The boot is also an extremely useful size; even with the seats slid back the Captur offers lots of room, and the dual-height floor is a neat touch. Slide the rear seats forward and lower the floor and the result is 536 litres of luggage capacity – that’s 81 litres more than in the first-generation Captur, and puts this latest model on a par with many cars from the class above.
ENGINE RANGE AND TRIM LEVELS
All Capturs are front-wheel drive. The engine range consists of petrol in 1.0- or 1.3-litre capacities, or a 1.5-litre diesel, with the plug-in hybrid to follow. The base 1.0-litre puts out 99bhp and is mated to a five-speed manual gearbox. Upgrade to the 1.3 petrol and, along with another 29bhp, you get six gears in the manual gearbox, or the option of a seven-speed dual-clutch automatic. A 153bhp version of the engine is available on top-spec models.
The output of the diesel engine ranges from 94- to 113bhp; again, by going for the lower-output variant you’re limited to a manual gearbox, whereas the higher-powered model can also be had as an automatic.
DRIVING THE 2020 RENAULT CAPTUR
Our first test drive was in the 1.0-litre petrol with a manual gearbox. While no firecracker in terms of performance (0-62mph takes 13.3 seconds), the little three-cylinder, turbocharged engine pulls gamely enough. But it could really do with a sixth gear to make acceleration feel zippier. That the engine doesn’t start to pull in earnest until there’s 2,000rpm on the clock means you regularly find yourself reaching for a lower gear… at which point you’ll note that the shift action of the gearbox feels slightly clunky. On the plus side, this is a refined little engine, and it returned a respectable 40mpg in a mixed driving route.
We also sampled the more potent 1.3-litre petrol, which feels more up to the task of hauling around a family and their luggage, and proved to be no less economical than the smaller engine. In our test car the engine was paired with Renault’s EDC automatic gearbox, which is smooth enough in normal driving but can take a moment to respond when you ask it to kick down to a lower gear in order to accelerate.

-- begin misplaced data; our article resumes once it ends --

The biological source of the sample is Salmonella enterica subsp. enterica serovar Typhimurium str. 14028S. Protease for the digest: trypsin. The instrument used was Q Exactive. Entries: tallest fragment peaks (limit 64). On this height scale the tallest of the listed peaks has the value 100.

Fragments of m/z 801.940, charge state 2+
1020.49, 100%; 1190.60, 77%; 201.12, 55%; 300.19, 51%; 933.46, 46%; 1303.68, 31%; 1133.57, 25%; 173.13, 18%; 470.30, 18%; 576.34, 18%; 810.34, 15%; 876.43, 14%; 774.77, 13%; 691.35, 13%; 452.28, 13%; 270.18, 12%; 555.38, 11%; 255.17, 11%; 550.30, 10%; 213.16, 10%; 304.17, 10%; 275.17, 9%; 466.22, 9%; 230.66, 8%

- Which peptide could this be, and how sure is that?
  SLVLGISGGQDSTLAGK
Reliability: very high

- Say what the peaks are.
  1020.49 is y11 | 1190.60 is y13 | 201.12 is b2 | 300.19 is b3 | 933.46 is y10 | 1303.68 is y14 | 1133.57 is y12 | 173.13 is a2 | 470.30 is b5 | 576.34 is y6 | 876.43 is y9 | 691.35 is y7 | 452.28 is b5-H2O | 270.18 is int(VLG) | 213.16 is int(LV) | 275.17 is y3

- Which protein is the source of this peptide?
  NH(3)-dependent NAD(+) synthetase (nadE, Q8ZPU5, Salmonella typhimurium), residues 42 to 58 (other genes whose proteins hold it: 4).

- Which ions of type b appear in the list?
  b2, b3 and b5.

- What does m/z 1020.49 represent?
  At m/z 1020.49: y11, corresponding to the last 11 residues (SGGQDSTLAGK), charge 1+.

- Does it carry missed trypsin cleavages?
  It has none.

RIDE AND HANDLING
Ford Puma aside, these small crossovers don’t tend to be particularly satisfying as driver’s cars. So it is with the Captur. That said, this latest model is at least a notable step forward on its predecessor, turning into corners with a bit more urgency and hanging on gamely once there. What’s more, its tall body doesn’t lean too heavily when you want to carry speed through a corner, and its steering is direct.
The downside is that to achieve this lack of body lean Renault has had to make the Captur fairly stiffly sprung, which gives the ride a fidgety quality. This is particularly evident at low speed, although the 2020 Renault Captur isn’t the only car in its class to suffer in this regard.
Whether these details matter is not as clear cut as you might think. Renault’s own research shows that it’s not driving manners but design that serves as the most important reason for buyers choosing a Captur over one of its rivals. In that regard this new model should find a receptive audience. It’s handsome, practical, and has all the tech you’d expect to find in this class in 2020. Plus it’ll be one of the first small crossovers to be offered with a plug-in hybrid powertrain.
In a competitive and highly popular class, it seems likely the Captur will continue to stand out as one of the frontrunners.
2020 Renault Captur
Price: from £17,595. As tested in Iconic TCe 100 trim £19,095
0-62mph: 13.3 seconds
Top speed: 107mph
Fuel economy: 47.1mpg (WLTP combined). On test 47mpg.